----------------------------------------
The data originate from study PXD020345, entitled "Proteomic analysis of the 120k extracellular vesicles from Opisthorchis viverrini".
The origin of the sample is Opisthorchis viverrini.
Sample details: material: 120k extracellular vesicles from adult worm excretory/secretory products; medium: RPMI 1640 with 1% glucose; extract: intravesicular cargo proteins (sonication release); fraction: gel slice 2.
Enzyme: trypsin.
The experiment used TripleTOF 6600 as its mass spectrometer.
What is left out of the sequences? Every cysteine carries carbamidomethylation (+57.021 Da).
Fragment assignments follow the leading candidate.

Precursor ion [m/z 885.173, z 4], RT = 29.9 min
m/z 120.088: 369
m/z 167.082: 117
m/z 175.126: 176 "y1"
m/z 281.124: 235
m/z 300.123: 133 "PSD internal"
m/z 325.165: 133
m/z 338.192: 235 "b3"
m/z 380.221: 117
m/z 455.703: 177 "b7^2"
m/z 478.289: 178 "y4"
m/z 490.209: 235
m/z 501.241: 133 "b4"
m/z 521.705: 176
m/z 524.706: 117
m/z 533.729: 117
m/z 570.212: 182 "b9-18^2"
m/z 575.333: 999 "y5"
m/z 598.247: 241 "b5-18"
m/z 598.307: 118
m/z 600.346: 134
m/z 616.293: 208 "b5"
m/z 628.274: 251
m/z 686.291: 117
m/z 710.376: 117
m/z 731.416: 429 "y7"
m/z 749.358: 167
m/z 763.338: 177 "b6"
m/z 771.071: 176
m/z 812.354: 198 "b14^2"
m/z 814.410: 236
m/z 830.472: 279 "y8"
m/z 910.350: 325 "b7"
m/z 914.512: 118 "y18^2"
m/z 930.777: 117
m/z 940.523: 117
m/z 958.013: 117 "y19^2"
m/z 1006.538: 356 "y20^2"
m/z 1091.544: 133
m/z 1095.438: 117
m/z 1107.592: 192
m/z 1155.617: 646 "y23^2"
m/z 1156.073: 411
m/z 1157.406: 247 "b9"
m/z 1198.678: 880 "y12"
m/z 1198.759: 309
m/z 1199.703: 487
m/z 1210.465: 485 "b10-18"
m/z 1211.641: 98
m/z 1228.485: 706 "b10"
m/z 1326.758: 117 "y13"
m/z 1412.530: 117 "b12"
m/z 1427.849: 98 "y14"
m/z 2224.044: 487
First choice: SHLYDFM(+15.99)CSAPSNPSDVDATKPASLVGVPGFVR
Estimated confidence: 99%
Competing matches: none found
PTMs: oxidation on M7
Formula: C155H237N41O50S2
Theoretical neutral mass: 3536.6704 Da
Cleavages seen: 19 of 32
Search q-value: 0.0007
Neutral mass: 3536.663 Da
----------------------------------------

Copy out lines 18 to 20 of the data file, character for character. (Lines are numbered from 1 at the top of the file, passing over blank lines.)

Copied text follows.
m/z 478.289: 178 "y4"
m/z 490.209: 235
m/z 501.241: 133 "b4"